The Ireland flanker, with 104 provincial and four Irish caps garnered in a very decent career — with seven years spent in Munster — has succumbed to a knee problem, an announcement made by Munster yesterday.
Ronan is soon to return to Drogheda and set up a business in strength and conditioning coaching, having achieved a BA recently with Setanta College.
“It will be in the line of work I’ve studied for, but (I’ll be) focusing on injury rehabilitation.
“I believe my experience as a professional rugby player will help me in this regard, and I am looking forward to supporting my old club, Boyne, from the sidelines, going back to where it all began as such,” he said yesterday.
Having failed to shake off the knee problem sustained in Munster training back in October, Ronan went for surgery but has since been advised an unexpectedly bad response to his post-op rehabilitation offered no future playing prospects.
Whilst his forced decision to retire was tinged with considerable regret, he paid tribute to a number of who helped him enjoy what he described as a great lifetime experience.
“It has been a huge honour for me to play with such a great team for the past seven years. I’m very fortunate to have been given the opportunity to play with Munster and I truly enjoyed the experience.
“I would like to thank the supporters, staff, team-mates and people of Munster for my time here. I thank my family, friends and former clubs that I played with for all their help and support throughout my career.”
Meanwhile, another of Munster’s experienced players has been singled out for praise — and by a youngster at that.
Emerging prop forward James Cronin, 23, made much of the contribution from number eight James Coughlan — one of three players nationwide nominated for an upcoming IRUPA award, that of “Unsung Hero”.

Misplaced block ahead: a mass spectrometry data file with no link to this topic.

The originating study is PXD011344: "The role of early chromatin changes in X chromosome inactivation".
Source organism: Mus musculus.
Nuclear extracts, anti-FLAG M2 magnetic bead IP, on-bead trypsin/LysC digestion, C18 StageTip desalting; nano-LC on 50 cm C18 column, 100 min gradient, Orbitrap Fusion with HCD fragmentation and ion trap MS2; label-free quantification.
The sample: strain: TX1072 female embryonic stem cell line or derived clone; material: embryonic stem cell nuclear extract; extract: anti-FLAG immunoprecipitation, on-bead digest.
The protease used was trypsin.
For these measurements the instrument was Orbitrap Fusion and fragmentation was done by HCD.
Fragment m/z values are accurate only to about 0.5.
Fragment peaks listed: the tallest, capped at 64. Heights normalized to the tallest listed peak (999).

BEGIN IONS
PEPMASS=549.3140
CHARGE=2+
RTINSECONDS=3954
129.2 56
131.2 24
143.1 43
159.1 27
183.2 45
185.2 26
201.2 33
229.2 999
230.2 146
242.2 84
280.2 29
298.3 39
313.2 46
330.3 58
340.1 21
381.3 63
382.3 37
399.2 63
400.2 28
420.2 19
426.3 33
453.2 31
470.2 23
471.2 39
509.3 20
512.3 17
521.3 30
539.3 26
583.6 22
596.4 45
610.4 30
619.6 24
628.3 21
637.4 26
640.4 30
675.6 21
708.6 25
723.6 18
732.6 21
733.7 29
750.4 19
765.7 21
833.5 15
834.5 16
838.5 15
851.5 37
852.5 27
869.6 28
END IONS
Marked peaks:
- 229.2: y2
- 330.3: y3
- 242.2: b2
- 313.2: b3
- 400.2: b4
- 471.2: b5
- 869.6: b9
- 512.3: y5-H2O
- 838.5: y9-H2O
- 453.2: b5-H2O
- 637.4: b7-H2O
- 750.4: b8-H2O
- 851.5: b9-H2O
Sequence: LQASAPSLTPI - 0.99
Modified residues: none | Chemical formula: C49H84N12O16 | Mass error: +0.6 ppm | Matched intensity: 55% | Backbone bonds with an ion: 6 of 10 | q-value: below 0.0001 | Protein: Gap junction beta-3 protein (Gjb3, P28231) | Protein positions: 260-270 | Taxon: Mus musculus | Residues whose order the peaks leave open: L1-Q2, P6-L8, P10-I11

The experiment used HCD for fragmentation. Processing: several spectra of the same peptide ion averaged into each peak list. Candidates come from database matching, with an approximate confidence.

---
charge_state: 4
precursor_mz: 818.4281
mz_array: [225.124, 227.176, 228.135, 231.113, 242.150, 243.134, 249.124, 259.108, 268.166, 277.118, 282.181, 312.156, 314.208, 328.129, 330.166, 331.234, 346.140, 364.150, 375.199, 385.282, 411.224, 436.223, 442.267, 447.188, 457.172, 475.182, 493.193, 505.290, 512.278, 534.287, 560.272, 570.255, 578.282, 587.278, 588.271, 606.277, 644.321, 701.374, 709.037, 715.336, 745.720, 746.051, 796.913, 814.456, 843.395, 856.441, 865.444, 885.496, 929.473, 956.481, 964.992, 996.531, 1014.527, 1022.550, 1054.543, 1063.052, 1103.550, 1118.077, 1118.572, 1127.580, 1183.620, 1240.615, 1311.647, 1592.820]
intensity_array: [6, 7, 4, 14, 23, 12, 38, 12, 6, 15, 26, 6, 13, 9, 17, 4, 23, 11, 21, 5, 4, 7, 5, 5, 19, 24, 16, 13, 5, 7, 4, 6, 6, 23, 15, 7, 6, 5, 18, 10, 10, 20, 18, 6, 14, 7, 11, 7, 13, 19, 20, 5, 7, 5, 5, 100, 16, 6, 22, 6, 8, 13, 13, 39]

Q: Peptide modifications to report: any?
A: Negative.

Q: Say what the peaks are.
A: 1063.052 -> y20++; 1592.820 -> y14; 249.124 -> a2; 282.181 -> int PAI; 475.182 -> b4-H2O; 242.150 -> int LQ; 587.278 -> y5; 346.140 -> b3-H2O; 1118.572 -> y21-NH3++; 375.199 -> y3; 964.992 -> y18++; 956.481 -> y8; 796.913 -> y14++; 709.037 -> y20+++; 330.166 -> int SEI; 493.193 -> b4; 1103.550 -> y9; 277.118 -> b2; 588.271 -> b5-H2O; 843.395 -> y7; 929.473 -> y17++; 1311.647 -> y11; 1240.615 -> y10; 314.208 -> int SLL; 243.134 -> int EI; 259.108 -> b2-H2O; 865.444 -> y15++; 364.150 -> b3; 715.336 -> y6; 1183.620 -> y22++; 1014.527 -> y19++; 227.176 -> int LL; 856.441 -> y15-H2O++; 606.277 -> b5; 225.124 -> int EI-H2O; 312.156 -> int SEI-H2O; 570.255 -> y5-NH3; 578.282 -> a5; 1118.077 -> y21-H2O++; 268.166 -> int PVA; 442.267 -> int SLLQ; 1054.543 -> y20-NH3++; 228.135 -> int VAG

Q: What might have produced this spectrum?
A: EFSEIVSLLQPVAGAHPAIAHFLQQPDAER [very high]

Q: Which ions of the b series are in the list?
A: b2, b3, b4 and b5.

Coughlan hasn’t been as lucky as the now officially retired Ronan and remains uncapped, but Cronin is in no doubt Coughlan would be well worth a cap.
At least, in relation to Munster’s Heineken Cup semi-final defeat by Toulon, Cronin figures Coughlan is one of the greats.
“I trust the lads 1-15 with me. I wouldn’t swap any of them. They (Toulon) can have their big names in there but we’re Munster born and bred and that is the way going forward. Just look at our pack. They (Toulon) had international caps all over the place and look at Chucks (Coughlan), our number eight.
“Would you have swapped number eights (with Steffon Armitage)? I wouldn’t have on Sunday. I don’t think that comes into it but we don’t fear (with troops like Coughlan) any pack.”
Cronin was back to make his 25th appearance after a recent ankle injury sustained shortly before the quarter-final win over Toulouse. He suffered no ill effects in his short time on the pitch at Marseille, but he would have preferred a different outcome.
“It was my first game back and the ankle is fine, but while it’s good to be back, I’d prefer it to have been in different circumstances.
“In reality, we left one (win) behind. We’re Munster rugby and it’s all about winning.
“Nothing else is going to cut it for us you know, semi-finals aren’t good enough, it’s as simple as that.”
Talk is that next year’s changed European Cup format will favour cash rich teams like Toulon and some of the English heavyweights, but Cronin doesn’t agree that Munster will be disadvantaged.
“I think we have a very good squad. We have the squad to do it. We just have to park it, learn from it and come back stronger. We still have a Rabo to chase.
“There’s two games left in the season, we need to get to the semis home or away and we’ve just got to go after it now. It’s not about being nice, we have to win.”